Thursday, March 01, 2007

New Book Analyses the Body’s Response to a Bee Sting

The Pain Event
By Katherine Pushkar, The New York Post (USA), 3/1/2007

March 1, 2007 -- 'Grey's Anatomy" may be sexy but - in spite of its textbook title - it's hardly educational. If you actually want to learn something about the human - as opposed to the Hollywood - body, pick up a copy of "Ouch!: How Your Body Makes It Through a Very Bad Day."

The meticulously and disturbingly detailed book illustrates what happens to the body experiencing a sneeze, a sunburn, a cut. "We wanted to look at things a bit differently," says author Richard Walker by phone from his London home. "We wanted to show how the body defends itself and fights against attack."…

Bee sting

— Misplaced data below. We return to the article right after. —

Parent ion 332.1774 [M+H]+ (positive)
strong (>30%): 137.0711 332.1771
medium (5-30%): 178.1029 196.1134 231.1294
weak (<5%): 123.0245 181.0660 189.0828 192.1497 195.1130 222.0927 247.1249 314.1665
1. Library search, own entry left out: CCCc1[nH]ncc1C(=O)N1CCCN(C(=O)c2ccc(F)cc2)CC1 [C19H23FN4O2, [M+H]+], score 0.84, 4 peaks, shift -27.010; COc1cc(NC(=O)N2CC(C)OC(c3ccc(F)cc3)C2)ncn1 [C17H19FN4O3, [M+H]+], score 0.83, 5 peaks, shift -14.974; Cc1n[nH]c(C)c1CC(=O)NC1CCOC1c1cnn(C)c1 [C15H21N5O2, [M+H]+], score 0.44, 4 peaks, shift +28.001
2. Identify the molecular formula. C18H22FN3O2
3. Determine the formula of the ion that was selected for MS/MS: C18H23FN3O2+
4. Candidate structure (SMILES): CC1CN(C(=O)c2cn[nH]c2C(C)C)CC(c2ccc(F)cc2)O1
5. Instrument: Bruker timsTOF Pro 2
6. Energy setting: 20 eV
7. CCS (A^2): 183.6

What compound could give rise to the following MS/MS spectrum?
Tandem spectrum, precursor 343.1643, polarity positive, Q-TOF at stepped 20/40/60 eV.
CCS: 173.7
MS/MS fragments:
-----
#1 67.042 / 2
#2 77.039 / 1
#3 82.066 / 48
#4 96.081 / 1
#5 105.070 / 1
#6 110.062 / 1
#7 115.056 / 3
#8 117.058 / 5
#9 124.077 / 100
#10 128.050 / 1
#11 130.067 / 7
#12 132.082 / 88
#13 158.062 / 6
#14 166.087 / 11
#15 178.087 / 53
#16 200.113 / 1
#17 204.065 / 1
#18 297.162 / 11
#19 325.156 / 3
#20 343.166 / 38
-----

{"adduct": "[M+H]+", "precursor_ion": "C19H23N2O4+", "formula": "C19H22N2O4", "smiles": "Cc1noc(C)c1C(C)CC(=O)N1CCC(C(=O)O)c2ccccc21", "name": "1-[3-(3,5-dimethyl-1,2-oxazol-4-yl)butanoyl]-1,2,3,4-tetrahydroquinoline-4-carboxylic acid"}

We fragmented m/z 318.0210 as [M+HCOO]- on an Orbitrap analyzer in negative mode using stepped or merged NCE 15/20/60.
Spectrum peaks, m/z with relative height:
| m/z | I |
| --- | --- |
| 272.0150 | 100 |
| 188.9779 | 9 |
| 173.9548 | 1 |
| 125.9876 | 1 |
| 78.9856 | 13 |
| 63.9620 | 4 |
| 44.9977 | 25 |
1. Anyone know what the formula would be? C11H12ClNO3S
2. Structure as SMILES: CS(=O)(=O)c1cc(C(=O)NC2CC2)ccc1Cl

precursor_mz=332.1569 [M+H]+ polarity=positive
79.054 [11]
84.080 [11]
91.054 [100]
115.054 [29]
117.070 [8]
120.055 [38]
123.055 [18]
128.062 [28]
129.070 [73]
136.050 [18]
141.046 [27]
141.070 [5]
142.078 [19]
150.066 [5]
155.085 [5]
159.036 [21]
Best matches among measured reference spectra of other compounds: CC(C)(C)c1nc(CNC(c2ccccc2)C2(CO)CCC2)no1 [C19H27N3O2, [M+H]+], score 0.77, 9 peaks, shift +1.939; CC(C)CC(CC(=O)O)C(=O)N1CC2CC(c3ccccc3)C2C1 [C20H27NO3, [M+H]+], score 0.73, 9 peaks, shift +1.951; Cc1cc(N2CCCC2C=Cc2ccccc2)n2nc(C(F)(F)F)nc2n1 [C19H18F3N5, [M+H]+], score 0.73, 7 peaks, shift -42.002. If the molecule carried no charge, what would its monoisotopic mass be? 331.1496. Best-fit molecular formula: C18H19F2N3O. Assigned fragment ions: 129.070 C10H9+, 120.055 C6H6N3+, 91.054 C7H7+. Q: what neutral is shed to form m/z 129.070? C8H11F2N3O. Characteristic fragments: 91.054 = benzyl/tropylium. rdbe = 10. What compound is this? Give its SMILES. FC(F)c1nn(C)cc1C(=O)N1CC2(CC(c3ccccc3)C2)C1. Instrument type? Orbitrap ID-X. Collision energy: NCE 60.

A humble bee sting produces nothing short of chemical warfare. The sting cuts through the top layer of skin, where pain receptors spring into action. The receptors trigger nerve impulses that travel quickly to the brain along tiny cables called nerve fibers. This is when you feel pain. At this point, the arteries, which carry oxygen-rich blood to the skin, widen to increase blood flow to the wound, and this extra blood brings germ-killers and healing properties, diluting the bee venom.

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